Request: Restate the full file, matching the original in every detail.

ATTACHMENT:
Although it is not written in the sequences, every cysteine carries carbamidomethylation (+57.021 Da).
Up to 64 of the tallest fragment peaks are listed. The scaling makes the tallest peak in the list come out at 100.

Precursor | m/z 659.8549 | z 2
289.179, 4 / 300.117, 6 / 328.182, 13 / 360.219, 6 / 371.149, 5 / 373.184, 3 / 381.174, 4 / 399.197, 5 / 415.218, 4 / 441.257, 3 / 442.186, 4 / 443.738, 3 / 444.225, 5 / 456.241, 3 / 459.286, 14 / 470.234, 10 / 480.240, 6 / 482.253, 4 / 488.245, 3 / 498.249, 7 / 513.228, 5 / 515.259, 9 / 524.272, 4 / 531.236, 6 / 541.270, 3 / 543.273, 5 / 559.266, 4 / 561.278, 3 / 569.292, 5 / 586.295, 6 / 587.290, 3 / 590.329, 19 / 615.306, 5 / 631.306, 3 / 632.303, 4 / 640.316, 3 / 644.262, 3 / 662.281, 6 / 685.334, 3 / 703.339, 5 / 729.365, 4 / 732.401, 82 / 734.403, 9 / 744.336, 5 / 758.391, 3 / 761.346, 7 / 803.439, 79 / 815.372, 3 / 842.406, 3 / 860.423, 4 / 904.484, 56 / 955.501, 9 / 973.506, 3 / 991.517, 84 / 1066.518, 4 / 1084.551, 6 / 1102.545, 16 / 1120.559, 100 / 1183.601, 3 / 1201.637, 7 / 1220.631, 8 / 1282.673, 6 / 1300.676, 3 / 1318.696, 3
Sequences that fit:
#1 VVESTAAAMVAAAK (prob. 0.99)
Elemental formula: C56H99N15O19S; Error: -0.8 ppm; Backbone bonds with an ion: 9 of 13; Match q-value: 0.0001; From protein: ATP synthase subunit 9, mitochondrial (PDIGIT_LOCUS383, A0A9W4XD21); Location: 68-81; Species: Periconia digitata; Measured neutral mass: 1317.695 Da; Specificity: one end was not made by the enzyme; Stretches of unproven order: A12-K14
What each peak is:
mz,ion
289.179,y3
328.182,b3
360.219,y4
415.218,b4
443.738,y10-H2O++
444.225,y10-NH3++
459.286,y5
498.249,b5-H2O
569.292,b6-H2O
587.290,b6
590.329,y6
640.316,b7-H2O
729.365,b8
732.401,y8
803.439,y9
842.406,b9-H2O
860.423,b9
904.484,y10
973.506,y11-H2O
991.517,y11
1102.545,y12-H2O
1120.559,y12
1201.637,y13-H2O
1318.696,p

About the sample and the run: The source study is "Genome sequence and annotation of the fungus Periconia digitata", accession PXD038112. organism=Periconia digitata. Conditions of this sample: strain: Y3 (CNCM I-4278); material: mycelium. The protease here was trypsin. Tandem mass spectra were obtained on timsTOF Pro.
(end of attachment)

Although it is not written in the sequences, every cysteine carries carbamidomethylation (+57.021 Da).
Up to 64 of the tallest fragment peaks are listed. The scaling makes the tallest peak in the list come out at 100.

Precursor | m/z 659.8549 | z 2
289.179, 4 / 300.117, 6 / 328.182, 13 / 360.219, 6 / 371.149, 5 / 373.184, 3 / 381.174, 4 / 399.197, 5 / 415.218, 4 / 441.257, 3 / 442.186, 4 / 443.738, 3 / 444.225, 5 / 456.241, 3 / 459.286, 14 / 470.234, 10 / 480.240, 6 / 482.253, 4 / 488.245, 3 / 498.249, 7 / 513.228, 5 / 515.259, 9 / 524.272, 4 / 531.236, 6 / 541.270, 3 / 543.273, 5 / 559.266, 4 / 561.278, 3 / 569.292, 5 / 586.295, 6 / 587.290, 3 / 590.329, 19 / 615.306, 5 / 631.306, 3 / 632.303, 4 / 640.316, 3 / 644.262, 3 / 662.281, 6 / 685.334, 3 / 703.339, 5 / 729.365, 4 / 732.401, 82 / 734.403, 9 / 744.336, 5 / 758.391, 3 / 761.346, 7 / 803.439, 79 / 815.372, 3 / 842.406, 3 / 860.423, 4 / 904.484, 56 / 955.501, 9 / 973.506, 3 / 991.517, 84 / 1066.518, 4 / 1084.551, 6 / 1102.545, 16 / 1120.559, 100 / 1183.601, 3 / 1201.637, 7 / 1220.631, 8 / 1282.673, 6 / 1300.676, 3 / 1318.696, 3
Sequences that fit:
#1 VVESTAAAMVAAAK (prob. 0.99)
Elemental formula: C56H99N15O19S; Error: -0.8 ppm; Backbone bonds with an ion: 9 of 13; Match q-value: 0.0001; From protein: ATP synthase subunit 9, mitochondrial (PDIGIT_LOCUS383, A0A9W4XD21); Location: 68-81; Species: Periconia digitata; Measured neutral mass: 1317.695 Da; Specificity: one end was not made by the enzyme; Stretches of unproven order: A12-K14
What each peak is:
mz,ion
289.179,y3
328.182,b3
360.219,y4
415.218,b4
443.738,y10-H2O++
444.225,y10-NH3++
459.286,y5
498.249,b5-H2O
569.292,b6-H2O
587.290,b6
590.329,y6
640.316,b7-H2O
729.365,b8
732.401,y8
803.439,y9
842.406,b9-H2O
860.423,b9
904.484,y10
973.506,y11-H2O
991.517,y11
1102.545,y12-H2O
1120.559,y12
1201.637,y13-H2O
1318.696,p

About the sample and the run: The source study is "Genome sequence and annotation of the fungus Periconia digitata", accession PXD038112. organism=Periconia digitata. Conditions of this sample: strain: Y3 (CNCM I-4278); material: mycelium. The protease here was trypsin. Tandem mass spectra were obtained on timsTOF Pro.